LinkedIn Recruiter Integrated Search Filters

LinkedIn recruiter allows small business HR professionals to sort and filter candidates that most closely match the needs of the open position.

Still, it can be challenging for small businesses with small HR teams to manage postings across platforms, let alone use advanced filtering features to find and reach out to qualified candidates.

Professional recruiters can help small businesses integrate their search tools and platforms to find the best talent.

How Staffing Firms Help Small Businesses

Staffing firms help small businesses by managing the recruiting process for candidates across a variety of departments and specialties.

31% of small businesses will hire a staffing or recruiting firm

Candidate outreach and screening is a time-consuming process. Recruiting and staffing professionals are responsible for finding and vetting candidates on behalf of the business leaders.

A professional recruiter also operates as an extension of the company’s HR department by managing job postings on third-party job boards and updating positions as they are filled.

Professional staffing firms can help business leaders manage the administrative tasks of recruiting new employees and help find and hire the right talent.

4. Most Small Businesses Will Hire Fewer than 20 Employees

Despite an improving economy, most small businesses will stay small in 2021 and only hire a few employees this year.

Only about one-quarter of small businesses (27%) plan to hire 20 or more employees. Most small businesses (71%) will hire fewer than 20 employees. 

71% of small businesses will hire fewer than 20 employees

Most small businesses don’t have more than a few open jobs posted at a time. Small businesses may choose to hire a few people at a time to fill needs across departments, such as IT and marketing.

Dan Edmonson is the founder and CEO of Dronegenuity, a drone video and photography company. His company has hired 3 marketing employees already this year.

“Digital marketing is way more important than before, and as a small business we need a bigger headcount in our marketing department to catch up,” Edmonson said. “Although 2020 hurt small businesses like us financially, investing in fresh minds in the marketing department has become an urgent need.”

Although 2020 hurt small businesses like us financially, investing in fresh minds in the marketing department has become an urgent need.

Edmonson, like many small business leaders, has chosen to expand his marketing efforts to meet the challenges of 2021.

Many small businesses have small HR departments or have employees work on recruiting candidates in addition to other responsibilities. This makes it challenging for small businesses to hire employees at scale, even in the best economic conditions.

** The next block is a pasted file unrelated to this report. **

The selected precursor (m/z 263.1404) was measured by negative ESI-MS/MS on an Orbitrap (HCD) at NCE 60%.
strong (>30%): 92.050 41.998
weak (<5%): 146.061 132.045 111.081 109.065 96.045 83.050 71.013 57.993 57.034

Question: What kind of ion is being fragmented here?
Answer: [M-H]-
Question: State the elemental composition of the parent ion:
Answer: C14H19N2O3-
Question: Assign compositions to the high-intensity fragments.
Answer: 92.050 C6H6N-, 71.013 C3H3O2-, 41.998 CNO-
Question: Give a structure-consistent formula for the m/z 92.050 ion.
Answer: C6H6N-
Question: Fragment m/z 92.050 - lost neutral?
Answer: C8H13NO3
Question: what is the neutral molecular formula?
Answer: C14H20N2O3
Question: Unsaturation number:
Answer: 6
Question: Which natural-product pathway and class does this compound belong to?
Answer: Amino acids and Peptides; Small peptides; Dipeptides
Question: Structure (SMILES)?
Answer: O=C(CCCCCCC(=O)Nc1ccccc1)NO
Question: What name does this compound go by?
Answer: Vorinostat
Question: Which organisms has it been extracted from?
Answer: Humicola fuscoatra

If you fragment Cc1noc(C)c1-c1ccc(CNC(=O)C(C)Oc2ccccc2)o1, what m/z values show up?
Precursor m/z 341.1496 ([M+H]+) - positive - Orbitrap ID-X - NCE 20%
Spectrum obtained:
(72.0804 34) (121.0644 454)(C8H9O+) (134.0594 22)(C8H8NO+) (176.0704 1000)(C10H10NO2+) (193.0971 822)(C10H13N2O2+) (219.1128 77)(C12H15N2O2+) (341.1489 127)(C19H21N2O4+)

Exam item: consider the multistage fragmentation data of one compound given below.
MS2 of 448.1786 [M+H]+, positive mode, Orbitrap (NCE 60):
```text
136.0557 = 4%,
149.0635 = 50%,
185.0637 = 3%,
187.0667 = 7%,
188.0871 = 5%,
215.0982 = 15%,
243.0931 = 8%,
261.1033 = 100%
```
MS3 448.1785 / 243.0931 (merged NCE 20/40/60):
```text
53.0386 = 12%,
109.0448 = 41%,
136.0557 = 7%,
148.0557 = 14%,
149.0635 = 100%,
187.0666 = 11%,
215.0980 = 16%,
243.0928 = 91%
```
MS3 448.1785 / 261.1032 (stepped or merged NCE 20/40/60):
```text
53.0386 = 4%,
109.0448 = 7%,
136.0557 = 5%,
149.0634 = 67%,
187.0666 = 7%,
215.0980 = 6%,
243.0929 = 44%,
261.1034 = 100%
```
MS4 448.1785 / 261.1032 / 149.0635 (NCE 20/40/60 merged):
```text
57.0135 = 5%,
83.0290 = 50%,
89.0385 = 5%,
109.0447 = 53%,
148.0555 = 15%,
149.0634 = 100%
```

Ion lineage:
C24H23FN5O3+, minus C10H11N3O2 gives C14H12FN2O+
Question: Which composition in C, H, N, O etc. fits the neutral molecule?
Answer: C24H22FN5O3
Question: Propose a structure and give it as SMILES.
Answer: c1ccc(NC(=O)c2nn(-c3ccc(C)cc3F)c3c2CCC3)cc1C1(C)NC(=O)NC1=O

High unemployment means the job market is flooded with qualified candidates looking for work. According to Glassdoor, corporate jobs attract 250 applicants when times are good.

Recruiters, both in-house and external, spend an average of 13 hours sourcing candidates before they even begin the interview process. This is a huge time commitment for small business leaders managing other priorities.

Small businesses can always start 2021 by hiring a few employees to do high-priority tasks, and then ramp up hiring throughout the year as the economy continues to improve.

Small Business Hiring and Staffing Picks Up After a Difficult Year

After the record job and revenue losses in 2020, small businesses are ready to start expanding operations in 2021. 

About half of small businesses plan to hire new employees in 2021, striking an optimistic tone for economic recovery early in the year.

Hiring depends on small business revenue, though. Most small businesses predicting an increase in revenue are likely to hire this year.

Small businesses plan to hire employees across departments and specialties, with IT, marketing, customer service, and operations being the most in-demand.

Small business leaders can use a variety of staffing resources to source and hire new employees, including in-house HR teams, software, and recruiting or staffing firms.

Small businesses don't plan to expand their teams beyond 20 new hires, despite a positive economic outlook. 

Being strategic about hiring decisions will help small businesses maximize profits and prepare for economic recovery in 2021 and beyond.

About the Survey

The Manifest surveyed 500 small business owners and managers at companies in the U.S. with fewer than 500 employees. We define small businesses as having limited revenue and between 1 and 500 employees, which corresponds to the Small Business Administration's definition of small business. The survey ran in December 2020.

Seven percent (7%) of respondents’ businesses have 1 employee; 36% have 2 to 10 employees; 25% have 11 to 50 employees; 18% have 51 to 250 employees; 15% have 251 to 500 employees.

Fifty-three percent (53%) of respondents are female; 47% are male.

Four percent (4%) of respondents are Generation Z (born after 1996); 23% are millennials (1981-1996); 50% are Generation X (1965-1980); and 23% are baby boomers or older (before 1965).

More than one-third (35%) of small businesses are located in the South; 23% are in the Northeast, 22% are in the West, and 20% are in the Midwest.

Respondents are from the South (35%), Northeast (23%), West (22%), and Midwest (20%).